Last month, the Senate Judiciary Committee’s Antitrust Subcommittee held a hearing on the DOJ’s review of the antitrust consent decrees (video of the hearing, and written witness statements, are available here). During the course of the hearing, a songwriter representative, when asked by a Senator about the alleged impact of digital royalties on the songwriting community, made the assertion that when his song was played a million times on terrestrial radio, he could pay his bills, but when that song was played a million times on a digital service, he received only a few hundred dollars. While this kind of claim is made every day by songwriter representatives, and has contributed to the examination of music royalties being conducted by Congress (see our articles here and here), the Department of Justice and the Copyright Office (see our article here), in many ways, these claims seem to evidence a fundamental misunderstanding of the nature of digital services. It is truly a comparison of apples and oranges (or maybe apples and watermelons might be more appropriate) that has distorted the conversation about royalties. The claim was challenged at the Judiciary Committee hearing by a representative of Pandora, who pointed out that the million people reached by the million spins of a record on Pandora is the equivalent audience reached by something like 16 spins on a New York radio station. I thought that this exchange was crucial to the understanding of the issues involved in the examination of changes to the ASCAP and BMI royalty structure, yet I saw little or no coverage of the issue in press reports after the hearing.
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While we hate to turn this into the JSA/SSA blog, it appears that events are moving quickly on that front, so there is seemingly some news almost every day.  The week before last, the big news was comments of the Department of Justice filed with the FCC, suggesting that Joint Sales Agreements be attributable (meaning that they should count for multiple ownership purposes. i.e. you can’t do a JSA with another station in your market unless you can own that station), and that the FCC review Shared Services Agreements and similar arrangements on a case-by-case basis.  This is pretty much the position that the FCC’s new Chairman was expected to take, based on rumors floating around Washington (see our article here).  The way that the trade press reacted to the filing of the DOJ’s comments was an expectation that the “fix is in,” so that the expected action at the March FCC meeting was now a foregone conclusion.  But this past week has been filled with stories about broadcasters making the case that there is more to consider here, and late last week came an public filing from NABOB (the National Association of Black Owned Broadcasters), summarizing positions it took in a meeting with FCC Commissioners last week, to, prehpas reluctantly, support at least some limited continuation of these agreements as they could be a force for promoting minority ownership of broadcast stations.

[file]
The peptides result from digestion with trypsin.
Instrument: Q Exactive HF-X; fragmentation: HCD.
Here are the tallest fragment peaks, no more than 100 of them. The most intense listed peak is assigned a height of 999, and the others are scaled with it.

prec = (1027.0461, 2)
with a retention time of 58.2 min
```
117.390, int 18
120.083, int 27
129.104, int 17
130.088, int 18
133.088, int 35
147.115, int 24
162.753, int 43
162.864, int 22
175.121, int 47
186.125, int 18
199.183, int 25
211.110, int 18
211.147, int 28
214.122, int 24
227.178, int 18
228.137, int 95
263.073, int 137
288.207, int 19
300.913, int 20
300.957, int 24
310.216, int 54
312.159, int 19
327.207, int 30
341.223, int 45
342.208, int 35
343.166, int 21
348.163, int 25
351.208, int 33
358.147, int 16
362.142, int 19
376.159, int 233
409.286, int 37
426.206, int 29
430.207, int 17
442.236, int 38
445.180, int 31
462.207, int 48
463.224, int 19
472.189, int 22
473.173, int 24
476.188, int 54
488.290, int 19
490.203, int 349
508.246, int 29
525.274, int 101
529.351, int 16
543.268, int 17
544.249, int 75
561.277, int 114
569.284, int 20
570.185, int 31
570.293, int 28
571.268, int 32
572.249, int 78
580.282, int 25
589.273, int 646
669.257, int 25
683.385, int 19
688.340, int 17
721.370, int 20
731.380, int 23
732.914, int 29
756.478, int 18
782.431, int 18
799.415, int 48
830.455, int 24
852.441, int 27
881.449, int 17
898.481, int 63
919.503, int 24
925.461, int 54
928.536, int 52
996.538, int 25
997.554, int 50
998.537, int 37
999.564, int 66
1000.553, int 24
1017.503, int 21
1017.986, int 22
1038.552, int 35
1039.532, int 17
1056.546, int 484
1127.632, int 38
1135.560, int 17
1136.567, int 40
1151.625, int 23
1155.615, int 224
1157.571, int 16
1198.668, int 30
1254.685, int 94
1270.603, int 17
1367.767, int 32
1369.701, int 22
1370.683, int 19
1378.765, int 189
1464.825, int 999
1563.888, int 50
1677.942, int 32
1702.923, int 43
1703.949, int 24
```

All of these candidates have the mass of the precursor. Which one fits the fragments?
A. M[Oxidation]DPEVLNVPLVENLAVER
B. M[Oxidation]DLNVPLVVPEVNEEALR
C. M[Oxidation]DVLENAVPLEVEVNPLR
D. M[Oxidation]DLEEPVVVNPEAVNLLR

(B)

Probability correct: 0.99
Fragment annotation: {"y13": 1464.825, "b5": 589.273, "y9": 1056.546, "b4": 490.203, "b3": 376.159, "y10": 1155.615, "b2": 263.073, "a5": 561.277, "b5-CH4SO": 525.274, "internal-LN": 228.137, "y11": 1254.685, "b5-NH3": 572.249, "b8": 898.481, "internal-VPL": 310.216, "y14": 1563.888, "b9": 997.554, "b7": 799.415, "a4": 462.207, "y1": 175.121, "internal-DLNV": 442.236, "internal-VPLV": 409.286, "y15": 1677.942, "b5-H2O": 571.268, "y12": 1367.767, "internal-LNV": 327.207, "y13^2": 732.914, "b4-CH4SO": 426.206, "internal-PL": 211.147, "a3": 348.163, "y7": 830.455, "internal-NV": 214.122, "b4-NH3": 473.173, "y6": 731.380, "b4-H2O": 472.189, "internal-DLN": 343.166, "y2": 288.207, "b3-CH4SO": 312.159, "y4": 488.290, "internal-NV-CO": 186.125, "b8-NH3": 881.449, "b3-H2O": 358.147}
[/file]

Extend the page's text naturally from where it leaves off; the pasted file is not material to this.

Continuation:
The DOJ’s comments certainly did say that they supported the attribution of JSAs, though the reasoning of that determination was not especially compelling or even internally consistent.  The DOJ recognized that some JSAs could actually be beneficial to competition.  Even though they recognized the potential benefits of JSAs, because they had supported the attribution of JSAs for radio, over 15 years ago, and as any agreements between competitors had the potential for impeding competition in a market, they contended that JSAs should be attributable.  As TV NewCheck put it in a very good article published on Friday, the DOJ’s reasoning is “so 1997.” But beyond that, had the DOJ’s brief not been signed by the DOJ, there would have been numerous reasons for the Commission to give it little weight in its consideration of JSAs and SSAs